Make Your Own Veggie Hod || Nancy On The Homefront
Horseshoe Farm Sign – Fun DIY Gift for the Horse Lover || Homegrown Self Reliance
Gifts You Can Make in a Week
Easy Primitive Throw Pillow Tutorial || Hidden Springs Homestead
How to Make a Rag Quilt || Flip Flop Barnyard
Make Your Own Plant Pots and Baskets || Homestead Lady
Special Gifts That Take One Month to Create (but are well worth the wait)
Making Herbal Vinegar || Better Hens and Gardens
Elderberry Elixir – A Delicious Immune Boosting Gift || Homegrown Self Reliance
How to Make Homemade Vanilla Extract || Farming My Backyard
How to Make Strawberry Wine Step-by-Step || Stone Family Farmstead
How to Make Cold-Process Soap from Scratch || Oak Hill Homestead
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Charity Harper says
I have been making rag quilt to donate to the,local children hospital and I love this,lay out this,quilt I was,wondering what size your blocks are. In the quilt with the snowman, brown, aqua, it think those are the,colors.
Hi! The block sizes I used for that quilt was a 9 1/2″ square, a 9 1/2″ x 5″ rectangle, and a 5″ square. 🙂 It is so wonderful that you are sewing for the children’s hospital! God bless you! 🙂
Did you cut 9 1/2″ squares to have a finished 8 1/2″ square
did you cut 10 1/2″ squares to have a finished 9 1/2″ square?
I cut the 9 1/2″ and the finished was 8 1/2″. 🙂
farmer liz says
Looks great. Thanks for sharing your method.
Candace Crawford says
What does the back of your quilt look like? What did you do for the back?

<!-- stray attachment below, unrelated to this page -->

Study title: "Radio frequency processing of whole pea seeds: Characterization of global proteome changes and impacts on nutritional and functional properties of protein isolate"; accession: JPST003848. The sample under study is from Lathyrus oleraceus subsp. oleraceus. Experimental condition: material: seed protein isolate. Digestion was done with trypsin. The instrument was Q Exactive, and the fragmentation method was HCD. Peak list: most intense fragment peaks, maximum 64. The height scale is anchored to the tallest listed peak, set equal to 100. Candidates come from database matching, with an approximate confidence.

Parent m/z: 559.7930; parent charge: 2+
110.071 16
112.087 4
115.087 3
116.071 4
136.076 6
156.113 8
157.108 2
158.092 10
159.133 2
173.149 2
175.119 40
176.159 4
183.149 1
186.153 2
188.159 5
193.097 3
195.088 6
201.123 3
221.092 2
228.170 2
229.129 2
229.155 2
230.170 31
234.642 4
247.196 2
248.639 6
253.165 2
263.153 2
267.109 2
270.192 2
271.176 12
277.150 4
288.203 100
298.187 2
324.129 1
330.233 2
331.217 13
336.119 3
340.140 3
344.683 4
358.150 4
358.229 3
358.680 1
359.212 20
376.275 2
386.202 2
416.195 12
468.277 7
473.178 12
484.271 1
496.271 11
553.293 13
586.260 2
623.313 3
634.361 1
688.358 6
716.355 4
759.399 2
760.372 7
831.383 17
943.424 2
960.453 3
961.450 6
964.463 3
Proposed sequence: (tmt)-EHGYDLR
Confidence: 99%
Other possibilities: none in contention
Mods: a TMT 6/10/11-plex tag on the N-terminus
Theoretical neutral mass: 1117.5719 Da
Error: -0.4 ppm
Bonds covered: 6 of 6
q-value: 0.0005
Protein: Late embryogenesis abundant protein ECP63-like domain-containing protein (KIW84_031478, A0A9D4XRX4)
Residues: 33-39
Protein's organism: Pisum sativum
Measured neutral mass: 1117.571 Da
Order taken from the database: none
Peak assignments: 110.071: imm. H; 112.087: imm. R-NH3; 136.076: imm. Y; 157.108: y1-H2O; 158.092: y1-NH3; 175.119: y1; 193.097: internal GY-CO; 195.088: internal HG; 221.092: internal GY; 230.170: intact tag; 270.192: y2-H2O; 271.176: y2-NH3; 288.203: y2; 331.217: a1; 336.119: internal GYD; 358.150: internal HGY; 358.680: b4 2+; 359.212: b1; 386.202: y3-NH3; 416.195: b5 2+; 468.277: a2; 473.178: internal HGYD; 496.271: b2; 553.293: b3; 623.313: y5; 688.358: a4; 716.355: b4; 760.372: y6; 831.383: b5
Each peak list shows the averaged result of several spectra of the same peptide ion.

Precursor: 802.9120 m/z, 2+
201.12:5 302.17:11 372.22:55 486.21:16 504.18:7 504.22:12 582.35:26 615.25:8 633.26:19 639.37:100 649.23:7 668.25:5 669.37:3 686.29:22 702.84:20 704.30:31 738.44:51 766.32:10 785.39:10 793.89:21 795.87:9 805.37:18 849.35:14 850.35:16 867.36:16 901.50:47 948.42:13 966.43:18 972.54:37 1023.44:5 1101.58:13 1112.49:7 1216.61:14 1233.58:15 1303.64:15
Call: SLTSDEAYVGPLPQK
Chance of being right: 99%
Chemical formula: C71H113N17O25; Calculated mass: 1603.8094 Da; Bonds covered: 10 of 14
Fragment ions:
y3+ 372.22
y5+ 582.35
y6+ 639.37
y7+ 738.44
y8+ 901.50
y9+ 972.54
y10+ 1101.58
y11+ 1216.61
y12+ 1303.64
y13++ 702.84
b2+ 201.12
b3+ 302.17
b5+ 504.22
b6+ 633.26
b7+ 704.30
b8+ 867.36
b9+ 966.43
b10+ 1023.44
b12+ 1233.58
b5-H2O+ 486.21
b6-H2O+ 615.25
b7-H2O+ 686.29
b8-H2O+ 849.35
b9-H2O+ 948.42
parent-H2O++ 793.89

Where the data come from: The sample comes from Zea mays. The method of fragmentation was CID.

The back is flannel. I layer the top, inner, and back together and then sew them. 🙂
these are great can”t wait to try
Jenna, this was the perfect tutorial for my first quilt ever. Thanks and keep those tips coming for us beginners.
Thank you! I’m so glad it helped you! ?
How much fabric did you buy of how many different fabric? Do you have cutting instructions? Thank You!
Hi! The amount of fabric depends on the size quilt you make. I believe a quilt that is 54″x54″ would take 3 1/2-4yds of fabric per layer. The top layer would just depend on how many fabric prints you use. I do not have my cutting instructions in a post but I use a quilting square ruler in the size block I need. I usually layer my fabric 3-4 layers and use a rotary cutter on a mat and cut around the ruler. 🙂
When sewing the X in each square…..do you go all the way to the edge of the fabric? Do you back stitch?
I do go all the ways the edge. There’s no need to backs rich because when you piece it the X stitches will be caught and shouldn’t come out. ?